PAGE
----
YA Guy has always been fascinated by literary retellings, particularly retellings of stories deeply rooted in a culture’s consciousness.
Some of the greatest works of Western literature, from Homer’s epics to Shakespeare’s plays, are retellings of stories that circulated in the popular culture of their time. Likewise, some of the most interesting stories being told today, from Gregory Maguire’s expansion of the Oz canon to Rick Riordan’s reimagining of Greek, Roman, and Egyptian mythology, are retellings of popular lore. One of my own stories, “Scarecrow” (which you can pick up from Untreed Reads Publishing, if you’re interested), reimagines the Oz tale from the straw man’s point of view.
When we encounter such stories, we experience both a return to the familiar and a journeying into uncharted territory. These stories don’t just teach us something we didn’t know; they enable us to re-see something we thought we did.
Snakehead, Ann Halam’s 2009 YA novel, is one of my favorite literary retellings. The book didn’t make that big of a splash when it came out, and that’s a shame: it’s a masterfully conceived and rendered novel by one of the finest YA fantasy/sci-fi writers around. I found it recently on my local library’s clearance rack, and I just had to review it here.
In Snakehead, Halam retells the Perseus myth, but not in the manner of Clash of the Titans or The Lightning Thief: she keeps action to a minimum, choosing instead to explore the culture of ancient Greece and the relationships between characters (particularly Perseus and Andromeda, who in this retelling is a refugee seeking to escape her sentence). It’s a tribute to this book’s brilliance that the archaic society seems at once astonishingly modern and utterly alien--or to put this another way, Halam succeeds in showing that what appears bizarre and otherworldly to the people of one time and place (human sacrifice, conversations with immortals, divine curses) may have appeared routine and commonplace to others. One of Halam’s more inspired contrivances is to have Andromeda, the child of Africa, bring phonetic script to the Greek isles, where this new form of artistry is described in language befitting its mystery and majesty:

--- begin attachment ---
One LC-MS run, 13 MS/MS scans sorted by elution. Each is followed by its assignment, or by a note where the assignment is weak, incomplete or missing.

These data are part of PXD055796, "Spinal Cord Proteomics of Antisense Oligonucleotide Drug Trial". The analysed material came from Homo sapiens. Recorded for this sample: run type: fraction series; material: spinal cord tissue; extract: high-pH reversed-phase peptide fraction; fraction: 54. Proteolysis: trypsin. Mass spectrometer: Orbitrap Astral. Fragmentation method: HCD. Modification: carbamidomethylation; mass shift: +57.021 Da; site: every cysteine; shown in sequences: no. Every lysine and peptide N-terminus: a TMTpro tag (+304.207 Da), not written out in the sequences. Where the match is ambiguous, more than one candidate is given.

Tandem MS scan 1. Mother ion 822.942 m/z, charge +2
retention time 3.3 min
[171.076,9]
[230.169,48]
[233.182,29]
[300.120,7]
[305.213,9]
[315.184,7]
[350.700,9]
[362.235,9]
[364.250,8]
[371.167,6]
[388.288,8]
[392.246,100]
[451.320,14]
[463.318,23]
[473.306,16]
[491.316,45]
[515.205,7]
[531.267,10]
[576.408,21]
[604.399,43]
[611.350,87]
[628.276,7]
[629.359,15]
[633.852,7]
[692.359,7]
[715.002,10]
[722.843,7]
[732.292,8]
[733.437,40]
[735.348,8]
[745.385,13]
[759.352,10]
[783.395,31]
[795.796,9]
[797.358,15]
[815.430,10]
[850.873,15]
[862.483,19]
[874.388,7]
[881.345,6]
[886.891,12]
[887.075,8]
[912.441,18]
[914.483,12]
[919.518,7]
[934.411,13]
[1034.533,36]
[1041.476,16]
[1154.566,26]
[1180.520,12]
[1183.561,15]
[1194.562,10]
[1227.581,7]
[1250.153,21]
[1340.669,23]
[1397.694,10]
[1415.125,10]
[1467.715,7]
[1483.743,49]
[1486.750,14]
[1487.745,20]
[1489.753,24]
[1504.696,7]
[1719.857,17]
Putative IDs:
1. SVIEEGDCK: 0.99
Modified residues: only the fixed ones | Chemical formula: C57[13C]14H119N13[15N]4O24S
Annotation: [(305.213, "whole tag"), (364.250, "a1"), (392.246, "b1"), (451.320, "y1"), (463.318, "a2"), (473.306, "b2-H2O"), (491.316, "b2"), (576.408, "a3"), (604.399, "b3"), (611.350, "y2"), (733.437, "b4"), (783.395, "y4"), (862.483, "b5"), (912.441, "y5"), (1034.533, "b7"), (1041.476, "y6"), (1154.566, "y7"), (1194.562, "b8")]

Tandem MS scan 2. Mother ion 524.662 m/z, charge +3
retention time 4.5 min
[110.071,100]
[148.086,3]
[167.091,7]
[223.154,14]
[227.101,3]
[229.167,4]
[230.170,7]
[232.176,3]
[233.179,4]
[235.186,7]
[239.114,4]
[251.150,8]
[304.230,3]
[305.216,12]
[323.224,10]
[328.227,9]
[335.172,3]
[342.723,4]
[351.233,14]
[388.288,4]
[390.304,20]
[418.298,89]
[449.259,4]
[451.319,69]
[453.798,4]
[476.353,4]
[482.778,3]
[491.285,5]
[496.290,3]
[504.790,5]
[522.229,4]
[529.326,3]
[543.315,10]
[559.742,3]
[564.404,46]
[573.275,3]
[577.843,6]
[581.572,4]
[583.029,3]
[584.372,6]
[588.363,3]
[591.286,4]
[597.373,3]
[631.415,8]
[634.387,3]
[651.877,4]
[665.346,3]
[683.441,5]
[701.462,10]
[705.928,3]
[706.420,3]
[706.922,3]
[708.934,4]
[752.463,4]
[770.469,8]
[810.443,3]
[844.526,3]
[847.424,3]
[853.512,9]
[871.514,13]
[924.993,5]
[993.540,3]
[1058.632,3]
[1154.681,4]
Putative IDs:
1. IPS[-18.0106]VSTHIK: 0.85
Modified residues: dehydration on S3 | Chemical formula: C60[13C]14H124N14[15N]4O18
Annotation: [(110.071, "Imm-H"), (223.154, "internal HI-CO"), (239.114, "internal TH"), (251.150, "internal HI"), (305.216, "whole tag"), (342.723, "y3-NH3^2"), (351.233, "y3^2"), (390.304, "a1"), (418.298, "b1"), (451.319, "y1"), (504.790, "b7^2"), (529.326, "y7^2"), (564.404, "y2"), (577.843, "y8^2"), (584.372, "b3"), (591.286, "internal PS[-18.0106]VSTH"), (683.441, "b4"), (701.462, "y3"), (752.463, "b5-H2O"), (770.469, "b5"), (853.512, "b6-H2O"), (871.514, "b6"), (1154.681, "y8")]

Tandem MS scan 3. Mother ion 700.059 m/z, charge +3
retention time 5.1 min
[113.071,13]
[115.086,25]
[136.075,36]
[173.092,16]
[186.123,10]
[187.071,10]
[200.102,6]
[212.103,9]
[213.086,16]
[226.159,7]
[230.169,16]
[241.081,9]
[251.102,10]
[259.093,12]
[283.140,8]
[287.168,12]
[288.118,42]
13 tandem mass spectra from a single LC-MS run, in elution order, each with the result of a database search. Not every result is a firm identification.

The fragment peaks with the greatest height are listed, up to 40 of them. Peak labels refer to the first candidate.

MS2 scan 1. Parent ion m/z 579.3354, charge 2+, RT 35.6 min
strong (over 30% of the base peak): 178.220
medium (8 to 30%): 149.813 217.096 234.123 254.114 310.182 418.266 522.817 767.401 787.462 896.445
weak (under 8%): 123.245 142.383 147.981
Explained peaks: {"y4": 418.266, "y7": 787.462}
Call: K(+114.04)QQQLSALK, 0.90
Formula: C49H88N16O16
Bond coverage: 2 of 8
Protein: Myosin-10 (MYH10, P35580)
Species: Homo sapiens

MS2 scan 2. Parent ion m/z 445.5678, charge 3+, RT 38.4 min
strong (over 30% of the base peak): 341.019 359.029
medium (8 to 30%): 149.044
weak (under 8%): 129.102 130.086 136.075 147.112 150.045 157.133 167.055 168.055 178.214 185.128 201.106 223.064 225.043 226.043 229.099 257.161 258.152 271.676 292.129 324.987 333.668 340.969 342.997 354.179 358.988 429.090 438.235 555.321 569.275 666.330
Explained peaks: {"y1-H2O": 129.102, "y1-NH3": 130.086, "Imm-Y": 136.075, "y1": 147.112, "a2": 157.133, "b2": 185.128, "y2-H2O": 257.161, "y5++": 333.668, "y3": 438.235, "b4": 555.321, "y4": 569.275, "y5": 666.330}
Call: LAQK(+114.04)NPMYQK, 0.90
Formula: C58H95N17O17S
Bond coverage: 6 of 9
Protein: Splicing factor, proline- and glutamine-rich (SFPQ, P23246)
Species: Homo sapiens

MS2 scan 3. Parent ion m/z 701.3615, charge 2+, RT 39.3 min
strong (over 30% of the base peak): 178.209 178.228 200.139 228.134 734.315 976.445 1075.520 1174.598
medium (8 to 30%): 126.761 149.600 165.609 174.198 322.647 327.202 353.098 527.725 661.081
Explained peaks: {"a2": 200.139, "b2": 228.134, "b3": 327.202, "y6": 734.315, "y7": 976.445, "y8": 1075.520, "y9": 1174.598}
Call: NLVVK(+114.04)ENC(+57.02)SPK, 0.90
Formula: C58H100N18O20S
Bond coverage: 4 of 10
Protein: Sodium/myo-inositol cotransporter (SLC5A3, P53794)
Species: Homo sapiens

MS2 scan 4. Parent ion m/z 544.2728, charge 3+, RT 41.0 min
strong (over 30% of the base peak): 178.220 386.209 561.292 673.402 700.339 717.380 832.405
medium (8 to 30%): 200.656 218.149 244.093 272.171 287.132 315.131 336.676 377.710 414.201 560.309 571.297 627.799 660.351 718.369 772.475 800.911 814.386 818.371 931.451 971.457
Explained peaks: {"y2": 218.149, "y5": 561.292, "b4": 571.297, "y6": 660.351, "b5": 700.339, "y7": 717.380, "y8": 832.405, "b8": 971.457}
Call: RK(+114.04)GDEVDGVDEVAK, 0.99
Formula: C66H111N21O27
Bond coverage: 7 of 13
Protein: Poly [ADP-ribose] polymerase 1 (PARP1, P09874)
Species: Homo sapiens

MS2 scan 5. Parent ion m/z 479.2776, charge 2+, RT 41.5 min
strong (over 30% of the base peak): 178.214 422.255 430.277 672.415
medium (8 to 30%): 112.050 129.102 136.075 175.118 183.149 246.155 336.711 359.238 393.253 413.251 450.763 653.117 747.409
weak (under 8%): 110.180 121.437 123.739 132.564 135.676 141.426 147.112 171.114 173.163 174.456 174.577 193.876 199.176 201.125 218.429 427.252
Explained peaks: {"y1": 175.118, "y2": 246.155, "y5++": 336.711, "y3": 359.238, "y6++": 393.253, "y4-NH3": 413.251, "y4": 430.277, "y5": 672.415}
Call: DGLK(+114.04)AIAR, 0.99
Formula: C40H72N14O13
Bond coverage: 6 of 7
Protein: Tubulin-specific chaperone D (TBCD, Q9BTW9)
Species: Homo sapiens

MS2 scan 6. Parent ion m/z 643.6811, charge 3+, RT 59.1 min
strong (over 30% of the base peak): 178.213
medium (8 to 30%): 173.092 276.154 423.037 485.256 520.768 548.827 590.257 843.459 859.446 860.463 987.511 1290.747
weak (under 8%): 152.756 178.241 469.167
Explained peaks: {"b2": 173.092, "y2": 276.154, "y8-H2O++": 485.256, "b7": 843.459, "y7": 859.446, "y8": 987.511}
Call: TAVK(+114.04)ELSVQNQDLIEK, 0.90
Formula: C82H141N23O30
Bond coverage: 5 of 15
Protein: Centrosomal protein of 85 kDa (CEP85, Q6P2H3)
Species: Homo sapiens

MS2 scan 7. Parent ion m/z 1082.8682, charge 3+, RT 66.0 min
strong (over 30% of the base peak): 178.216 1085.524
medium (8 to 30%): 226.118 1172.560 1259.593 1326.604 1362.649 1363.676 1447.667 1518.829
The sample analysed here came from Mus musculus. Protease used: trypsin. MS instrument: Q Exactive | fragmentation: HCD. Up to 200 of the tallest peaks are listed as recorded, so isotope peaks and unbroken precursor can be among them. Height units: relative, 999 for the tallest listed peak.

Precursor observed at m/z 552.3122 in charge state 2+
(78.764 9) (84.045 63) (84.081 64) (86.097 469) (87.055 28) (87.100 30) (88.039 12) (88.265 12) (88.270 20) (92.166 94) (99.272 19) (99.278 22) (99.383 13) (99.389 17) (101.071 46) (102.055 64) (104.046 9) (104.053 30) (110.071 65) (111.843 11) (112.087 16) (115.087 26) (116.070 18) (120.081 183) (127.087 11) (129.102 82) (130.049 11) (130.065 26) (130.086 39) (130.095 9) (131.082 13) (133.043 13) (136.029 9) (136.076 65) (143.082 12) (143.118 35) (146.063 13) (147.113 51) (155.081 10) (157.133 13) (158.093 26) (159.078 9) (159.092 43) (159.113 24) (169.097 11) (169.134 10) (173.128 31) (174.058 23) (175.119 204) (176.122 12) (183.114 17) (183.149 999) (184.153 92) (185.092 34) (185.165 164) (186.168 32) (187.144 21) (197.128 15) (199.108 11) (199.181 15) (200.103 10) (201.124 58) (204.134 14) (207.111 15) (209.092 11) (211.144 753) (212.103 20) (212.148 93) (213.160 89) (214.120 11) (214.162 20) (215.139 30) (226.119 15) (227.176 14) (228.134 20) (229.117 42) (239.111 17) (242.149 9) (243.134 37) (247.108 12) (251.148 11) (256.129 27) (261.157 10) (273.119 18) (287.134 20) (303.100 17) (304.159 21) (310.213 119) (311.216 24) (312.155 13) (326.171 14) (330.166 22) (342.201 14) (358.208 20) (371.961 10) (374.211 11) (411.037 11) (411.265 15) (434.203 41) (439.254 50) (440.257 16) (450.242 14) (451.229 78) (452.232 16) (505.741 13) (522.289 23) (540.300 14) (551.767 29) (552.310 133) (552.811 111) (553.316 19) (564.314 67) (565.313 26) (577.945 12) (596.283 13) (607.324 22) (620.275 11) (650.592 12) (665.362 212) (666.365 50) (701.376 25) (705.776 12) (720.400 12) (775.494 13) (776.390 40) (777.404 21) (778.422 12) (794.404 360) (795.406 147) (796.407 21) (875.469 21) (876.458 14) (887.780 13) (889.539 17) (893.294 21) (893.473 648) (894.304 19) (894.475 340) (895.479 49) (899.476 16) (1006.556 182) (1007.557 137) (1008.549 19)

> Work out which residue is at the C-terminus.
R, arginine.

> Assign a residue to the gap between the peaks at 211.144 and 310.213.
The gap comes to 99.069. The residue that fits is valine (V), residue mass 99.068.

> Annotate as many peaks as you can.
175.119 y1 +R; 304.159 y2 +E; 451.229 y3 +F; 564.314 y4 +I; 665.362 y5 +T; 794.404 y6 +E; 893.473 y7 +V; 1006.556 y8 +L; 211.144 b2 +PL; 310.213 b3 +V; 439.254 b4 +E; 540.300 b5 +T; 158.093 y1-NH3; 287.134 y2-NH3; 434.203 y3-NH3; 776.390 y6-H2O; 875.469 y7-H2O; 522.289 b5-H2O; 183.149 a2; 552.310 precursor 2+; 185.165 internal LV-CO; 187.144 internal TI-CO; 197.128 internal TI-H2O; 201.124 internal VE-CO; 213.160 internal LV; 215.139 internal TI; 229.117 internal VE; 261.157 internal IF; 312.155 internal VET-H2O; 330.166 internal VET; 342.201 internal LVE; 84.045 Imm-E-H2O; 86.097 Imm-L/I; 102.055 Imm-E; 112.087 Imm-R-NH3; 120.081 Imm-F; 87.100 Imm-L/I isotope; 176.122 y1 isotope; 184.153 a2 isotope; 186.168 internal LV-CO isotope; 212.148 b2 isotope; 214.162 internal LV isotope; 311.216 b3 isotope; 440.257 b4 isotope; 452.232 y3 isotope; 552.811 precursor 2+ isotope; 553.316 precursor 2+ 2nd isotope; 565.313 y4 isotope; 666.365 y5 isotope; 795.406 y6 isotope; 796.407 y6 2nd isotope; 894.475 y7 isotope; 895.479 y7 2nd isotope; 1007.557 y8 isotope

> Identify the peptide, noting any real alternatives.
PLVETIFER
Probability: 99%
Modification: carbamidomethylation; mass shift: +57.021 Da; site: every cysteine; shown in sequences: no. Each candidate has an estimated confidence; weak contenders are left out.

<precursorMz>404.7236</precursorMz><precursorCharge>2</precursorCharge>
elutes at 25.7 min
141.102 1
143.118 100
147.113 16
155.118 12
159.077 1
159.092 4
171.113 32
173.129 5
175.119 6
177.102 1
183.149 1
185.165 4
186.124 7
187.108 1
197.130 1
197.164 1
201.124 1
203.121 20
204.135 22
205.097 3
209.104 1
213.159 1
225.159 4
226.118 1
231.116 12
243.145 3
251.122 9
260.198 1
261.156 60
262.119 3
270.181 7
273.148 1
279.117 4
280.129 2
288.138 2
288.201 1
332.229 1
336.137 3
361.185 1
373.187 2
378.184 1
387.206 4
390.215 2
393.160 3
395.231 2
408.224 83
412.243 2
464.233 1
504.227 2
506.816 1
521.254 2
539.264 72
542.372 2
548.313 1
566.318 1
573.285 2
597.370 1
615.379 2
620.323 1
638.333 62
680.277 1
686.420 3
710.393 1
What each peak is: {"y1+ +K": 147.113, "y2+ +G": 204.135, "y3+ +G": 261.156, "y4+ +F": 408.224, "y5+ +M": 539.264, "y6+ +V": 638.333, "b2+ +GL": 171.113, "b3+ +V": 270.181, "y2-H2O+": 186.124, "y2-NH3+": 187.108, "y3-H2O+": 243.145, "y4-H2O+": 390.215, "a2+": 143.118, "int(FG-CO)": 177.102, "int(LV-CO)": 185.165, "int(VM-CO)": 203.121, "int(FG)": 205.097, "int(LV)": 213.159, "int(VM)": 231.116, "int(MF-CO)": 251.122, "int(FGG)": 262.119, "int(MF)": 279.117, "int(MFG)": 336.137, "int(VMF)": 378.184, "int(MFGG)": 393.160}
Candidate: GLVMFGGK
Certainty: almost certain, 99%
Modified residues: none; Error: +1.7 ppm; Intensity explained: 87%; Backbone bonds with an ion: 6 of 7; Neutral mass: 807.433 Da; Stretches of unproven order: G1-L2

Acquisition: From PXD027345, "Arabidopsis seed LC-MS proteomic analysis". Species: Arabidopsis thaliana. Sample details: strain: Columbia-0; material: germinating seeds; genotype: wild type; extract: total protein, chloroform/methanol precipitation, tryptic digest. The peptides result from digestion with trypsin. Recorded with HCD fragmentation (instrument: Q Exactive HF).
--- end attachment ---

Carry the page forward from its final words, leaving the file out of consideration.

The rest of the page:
She saw a Greek city, rich in marble buildings, with vivid-columned temples. Rivers of light were springing from it and flying across the lands, weaving a fabric richer than her eyes could follow, vanishing north, east, west, south, to the ends of the earth. And she was part of the dazzling, world-spanning pattern that sprang from that shining city, because she had made the flying marks, because she had made the leap of power.
In Snakehead there’s a sense in which the monstrous is defeated (or at least held at bay) not so much by muscle as by art: celebrating the invention of literature, Halam’s story is a myth about how myth came to be written. This is YA fiction not only for teens but for all of us: a book that reimagines one of the oldest and most enduring of Western stories in language as beautiful as myth itself.
Retellings like Snakehead remind us that no story is complete, that stories hold stories within stories within stories. They persuade us that new worlds are possible. At their best, they renew not only literature but the act of reading itself.
[P.S. The artwork at the head of this post is mine!]